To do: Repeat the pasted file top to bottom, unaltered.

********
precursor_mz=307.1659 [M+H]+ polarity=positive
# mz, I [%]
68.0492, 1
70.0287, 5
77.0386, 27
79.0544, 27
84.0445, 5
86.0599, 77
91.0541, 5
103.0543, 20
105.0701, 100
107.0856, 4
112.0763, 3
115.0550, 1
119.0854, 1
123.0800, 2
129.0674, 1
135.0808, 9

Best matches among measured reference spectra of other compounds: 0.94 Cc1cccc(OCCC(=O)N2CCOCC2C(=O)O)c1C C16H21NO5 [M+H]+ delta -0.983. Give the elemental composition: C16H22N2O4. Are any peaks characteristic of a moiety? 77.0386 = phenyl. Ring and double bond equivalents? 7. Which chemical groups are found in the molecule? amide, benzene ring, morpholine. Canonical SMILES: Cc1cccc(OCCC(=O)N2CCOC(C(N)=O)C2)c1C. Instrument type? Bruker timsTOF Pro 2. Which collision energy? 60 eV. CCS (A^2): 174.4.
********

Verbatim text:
precursor_mz=307.1659 [M+H]+ polarity=positive
# mz, I [%]
68.0492, 1
70.0287, 5
77.0386, 27
79.0544, 27
84.0445, 5
86.0599, 77
91.0541, 5
103.0543, 20
105.0701, 100
107.0856, 4
112.0763, 3
115.0550, 1
119.0854, 1
123.0800, 2
129.0674, 1
135.0808, 9

Best matches among measured reference spectra of other compounds: 0.94 Cc1cccc(OCCC(=O)N2CCOCC2C(=O)O)c1C C16H21NO5 [M+H]+ delta -0.983. Give the elemental composition: C16H22N2O4. Are any peaks characteristic of a moiety? 77.0386 = phenyl. Ring and double bond equivalents? 7. Which chemical groups are found in the molecule? amide, benzene ring, morpholine. Canonical SMILES: Cc1cccc(OCCC(=O)N2CCOC(C(N)=O)C2)c1C. Instrument type? Bruker timsTOF Pro 2. Which collision energy? 60 eV. CCS (A^2): 174.4.